Grant's willingness to fight and ability to win impressed President Lincoln, who appointed him lieutenant general in the regular army—a rank not awarded since George Washington (or Winfield Scott's brevet appointment), recently re-authorized by the U.S. Congress with Grant in mind—on March 2, 1864. On March 12, Grant became general-in-chief of all the armies of the United States.
General-in-Chief and strategy for victory
In March 1864, Grant put Major General William T. Sherman in immediate command of all forces in the West and moved his headquarters to Virginia where he turned his attention to the long-frustrated Union effort to destroy the Army of Northern Virginia; his secondary objective was to capture the Confederate capital of Richmond, Virginia, but Grant knew that the latter would happen automatically once the former was accomplished. He devised a coordinated strategy that would strike at the heart of the Confederacy from multiple directions: Grant, George G. Meade, and Benjamin Franklin Butler against Lee near Richmond; Franz Sigel in the Shenandoah Valley; Sherman to invade Georgia, defeat Joseph E. Johnston, and capture Atlanta; George Crook and William W. Averell to operate against railroad supply lines in West Virginia; and Nathaniel Banks to capture Mobile, Alabama. Grant was the first general to attempt such a coordinated strategy in the war and the first to understand the concepts of total war, in which the destruction of an enemy's economic infrastructure that supplied its armies was as important as tactical victories on the battlefield.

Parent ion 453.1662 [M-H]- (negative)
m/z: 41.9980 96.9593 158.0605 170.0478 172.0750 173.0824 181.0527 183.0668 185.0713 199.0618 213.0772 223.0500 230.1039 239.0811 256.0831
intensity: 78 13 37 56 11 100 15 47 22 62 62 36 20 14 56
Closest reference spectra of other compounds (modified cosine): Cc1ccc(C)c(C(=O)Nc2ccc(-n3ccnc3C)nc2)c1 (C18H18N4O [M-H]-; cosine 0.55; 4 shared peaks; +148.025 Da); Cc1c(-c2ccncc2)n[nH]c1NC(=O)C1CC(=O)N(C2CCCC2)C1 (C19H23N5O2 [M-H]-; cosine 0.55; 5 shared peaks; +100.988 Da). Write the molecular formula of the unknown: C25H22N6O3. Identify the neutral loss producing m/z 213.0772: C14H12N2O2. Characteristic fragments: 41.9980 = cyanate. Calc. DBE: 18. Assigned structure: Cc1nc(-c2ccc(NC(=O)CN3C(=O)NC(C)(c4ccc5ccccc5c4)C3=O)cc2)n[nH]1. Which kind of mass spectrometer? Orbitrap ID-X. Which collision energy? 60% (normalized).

Overland Campaign, Petersburg, and Appomattox
The Overland Campaign was the military thrust needed by the Union to defeat the Confederacy. It pitted Grant against the great commander Robert E. Lee in an epic contest. It began on May 4, 1864, when the Army of the Potomac crossed the Rapidan River, marching into an area of scrubby undergrowth and second growth trees known as the Wilderness. It was such difficult terrain that the Army of Northern Virginia was able to use it to prevent Grant from fully exploiting his numerical advantage.
The Battle of the Wilderness was a stubborn, bloody two-day fight, resulting in advantage to neither side, but with heavy casualties on both. After similar battles in Virginia against Lee, all of Grant's predecessors had retreated from the field. Grant ignored the setback and ordered an advance around Lee's flank to the southeast, which lifted the morale of his army. Grant's strategy was not just to win individual battles, it was to fight constant battles in order to wear down and destroy Lee's army.